At long last, the nightmare of building a dream house is over for Michael and Chantell Sackett.
The Supreme Court’s unanimous Sackett v. Environmental Protection Agency decision handed down on May 25 marks another important milestone in the court’s continuing effort to correct and rein in the abusive, unlawful overreach of the administrative state.
The decision reaffirms the rule of law and the right of Americans to protect their rights by holding abusive regulators to account in courts of law.
The EPA informed the Idaho couple in 2007 that the dry lot on which they intended to build contained wetlands, which in this case meant a ditch. That ditch feeds into a non-navigable creek, which feeds into Priest Lake, which is a navigable, intrastate lake.
The EPA used that tenuous string of logic to allege that by backfilling the “wetlands” on their own property with dirt, they had discharged pollutants into “the waters of the United States” in violation of the Clean Water Act. The EPA threatened the Sacketts with bankrupting fines of $40,000 per day if they did not abandon their project and fully restore the lot.
The Clean Water Act authorizes the EPA to regulate only “navigable waters” involved in interstate commerce. Yet in the case of the Sacketts—and in too many other cases—the EPA tried to leverage its statutory authority and extend its Clean Water Act regulation far beyond any reasonable interpretation of the term “navigable waters.”
In a 2006 decision, Rapanos v. United States, a majority of the court could not agree on how to define the scope of the EPA’s Clean Water Act authority over wetlands. Justice Anthony Kennedy, writing alone, opined that the EPA’s authority under the act extends to any land that has a “significant nexus” to a waterway.
Unfortunately for the Sacketts, the EPA seized on that ambiguous test to aggressively expand its Clean Water Act regulation. Fortunately for those Americans plagued by government overreach and overregulation, the Sacketts fought back, all the way to the Supreme Court.
Ultimately, the court was unanimous in ruling that the EPA had overstepped its Clean Water Act authority in dealing with the Sacketts, yet it was not unanimous on how to define the scope of the EPA’s authority under the act generally. Four justices wrote that the Clean Water Act should be interpreted broadly to cover land that is “adjacent” to navigable water, but not necessarily “adjoining” the water so long as it is “close” or “near” to the water.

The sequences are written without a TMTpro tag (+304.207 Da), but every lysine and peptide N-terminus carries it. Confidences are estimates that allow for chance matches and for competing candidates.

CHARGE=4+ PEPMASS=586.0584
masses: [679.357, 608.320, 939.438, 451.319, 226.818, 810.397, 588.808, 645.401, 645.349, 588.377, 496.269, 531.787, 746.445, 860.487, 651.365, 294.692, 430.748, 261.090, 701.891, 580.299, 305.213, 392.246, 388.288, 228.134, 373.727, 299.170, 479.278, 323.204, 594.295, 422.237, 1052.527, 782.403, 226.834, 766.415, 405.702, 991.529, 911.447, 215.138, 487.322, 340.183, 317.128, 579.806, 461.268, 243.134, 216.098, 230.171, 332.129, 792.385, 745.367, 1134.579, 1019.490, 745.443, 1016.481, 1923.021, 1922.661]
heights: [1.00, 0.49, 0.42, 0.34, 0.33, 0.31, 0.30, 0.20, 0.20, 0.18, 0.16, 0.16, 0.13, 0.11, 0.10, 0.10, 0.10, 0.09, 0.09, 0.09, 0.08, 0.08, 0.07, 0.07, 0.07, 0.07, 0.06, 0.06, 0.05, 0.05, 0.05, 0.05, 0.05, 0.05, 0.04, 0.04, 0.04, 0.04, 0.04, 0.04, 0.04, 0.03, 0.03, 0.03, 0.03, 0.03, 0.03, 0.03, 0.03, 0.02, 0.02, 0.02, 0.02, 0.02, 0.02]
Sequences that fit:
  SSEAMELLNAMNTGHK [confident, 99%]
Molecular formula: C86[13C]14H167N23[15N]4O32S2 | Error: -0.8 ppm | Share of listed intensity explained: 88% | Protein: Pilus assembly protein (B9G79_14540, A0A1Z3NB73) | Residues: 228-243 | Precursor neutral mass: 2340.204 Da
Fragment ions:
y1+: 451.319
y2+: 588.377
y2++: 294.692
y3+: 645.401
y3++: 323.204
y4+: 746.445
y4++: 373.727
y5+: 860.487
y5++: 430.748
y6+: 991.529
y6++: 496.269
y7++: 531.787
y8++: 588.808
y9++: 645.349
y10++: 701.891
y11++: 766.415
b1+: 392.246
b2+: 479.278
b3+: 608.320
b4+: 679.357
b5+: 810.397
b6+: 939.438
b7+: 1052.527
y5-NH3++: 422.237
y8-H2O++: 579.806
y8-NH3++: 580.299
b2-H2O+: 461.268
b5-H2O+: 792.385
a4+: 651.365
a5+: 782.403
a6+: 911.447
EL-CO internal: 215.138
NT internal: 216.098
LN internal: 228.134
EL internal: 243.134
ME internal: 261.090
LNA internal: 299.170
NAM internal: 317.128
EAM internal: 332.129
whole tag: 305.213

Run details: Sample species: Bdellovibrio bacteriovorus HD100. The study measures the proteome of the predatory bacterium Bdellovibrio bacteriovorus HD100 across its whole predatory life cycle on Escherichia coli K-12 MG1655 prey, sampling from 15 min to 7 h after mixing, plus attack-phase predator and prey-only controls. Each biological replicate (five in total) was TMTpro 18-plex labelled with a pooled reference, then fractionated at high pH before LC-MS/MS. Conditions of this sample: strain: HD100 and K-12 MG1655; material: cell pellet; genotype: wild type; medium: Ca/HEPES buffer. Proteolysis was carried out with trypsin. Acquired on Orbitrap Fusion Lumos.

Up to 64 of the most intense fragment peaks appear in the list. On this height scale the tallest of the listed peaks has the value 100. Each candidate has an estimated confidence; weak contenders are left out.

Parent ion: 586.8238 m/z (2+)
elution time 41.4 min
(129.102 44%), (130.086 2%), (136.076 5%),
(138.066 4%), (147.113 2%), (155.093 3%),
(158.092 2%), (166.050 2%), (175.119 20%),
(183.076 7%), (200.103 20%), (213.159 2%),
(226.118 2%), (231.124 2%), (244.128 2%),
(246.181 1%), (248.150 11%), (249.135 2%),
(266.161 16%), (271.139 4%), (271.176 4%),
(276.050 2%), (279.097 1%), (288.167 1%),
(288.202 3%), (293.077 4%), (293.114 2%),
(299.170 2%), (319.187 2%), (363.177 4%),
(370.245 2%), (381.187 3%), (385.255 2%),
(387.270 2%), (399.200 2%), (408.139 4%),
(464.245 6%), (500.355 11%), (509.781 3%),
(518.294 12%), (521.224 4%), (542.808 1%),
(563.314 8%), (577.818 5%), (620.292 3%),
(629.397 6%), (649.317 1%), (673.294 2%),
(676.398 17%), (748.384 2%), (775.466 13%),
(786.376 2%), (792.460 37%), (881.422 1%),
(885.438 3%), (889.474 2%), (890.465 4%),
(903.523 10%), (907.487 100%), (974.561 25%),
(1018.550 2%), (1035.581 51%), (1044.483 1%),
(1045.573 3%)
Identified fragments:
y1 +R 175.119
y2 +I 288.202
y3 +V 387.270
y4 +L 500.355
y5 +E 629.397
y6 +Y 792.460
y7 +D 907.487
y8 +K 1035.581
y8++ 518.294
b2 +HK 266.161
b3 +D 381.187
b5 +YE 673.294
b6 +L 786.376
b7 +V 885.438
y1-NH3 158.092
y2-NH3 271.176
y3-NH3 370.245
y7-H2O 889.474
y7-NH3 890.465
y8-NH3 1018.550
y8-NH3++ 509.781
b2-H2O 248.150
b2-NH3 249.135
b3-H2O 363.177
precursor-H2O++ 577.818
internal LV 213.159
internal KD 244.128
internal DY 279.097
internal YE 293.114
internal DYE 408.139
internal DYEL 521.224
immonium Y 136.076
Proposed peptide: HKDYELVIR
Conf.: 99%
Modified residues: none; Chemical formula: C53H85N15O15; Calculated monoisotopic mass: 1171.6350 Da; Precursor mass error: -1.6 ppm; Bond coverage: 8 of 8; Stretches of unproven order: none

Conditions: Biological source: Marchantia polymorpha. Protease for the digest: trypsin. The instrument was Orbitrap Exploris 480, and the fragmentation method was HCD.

Such a vague and expansive formulation would have simply perpetuated the “significant nexus” ambiguity and its license for EPA overreach. Thankfully, a controlling majority of five justices rejected the “significant nexus” test altogether and replaced it with a scope-of-authority test clearly aligned with the text of the Clean Water Act, easier to administer, and much fairer to property owners such as the Sacketts.
The fact that the decision aligns the EPA’s regulatory authority with the text of the Clean Water Act is particularly important because it limits the EPA’s potential for overreach in the future.
The majority of five justices held that for property to be considered a “wetland” covered by the Clean Water Act, it must “be indistinguishably part of a body of water that itself constitutes ‘waters’ under the CWA.”
However, we mustn’t lose sight of the sad fact that it took the Sacketts 16 long years to beat back the EPA bureaucrats and secure their right to build the home they wanted on the land they owned. Far too often, when dealing with the administrative state, the process is the punishment.
Had the Sacketts not been ably represented by public interest attorneys they—like countless other Americans who fall under the threatening gaze of federal bureaucrats—would have been forced to abandon their legitimate project.
Yes, the Sackett decision represents a significant victory. But the war for the constitutional rule of law will not be won until some future president and Congress take steps to minimize effectively the time and money it now takes to challenge federal agency overreach, steps to ensure that the process is due process, and no longer the punishment for asserting our legitimate rights.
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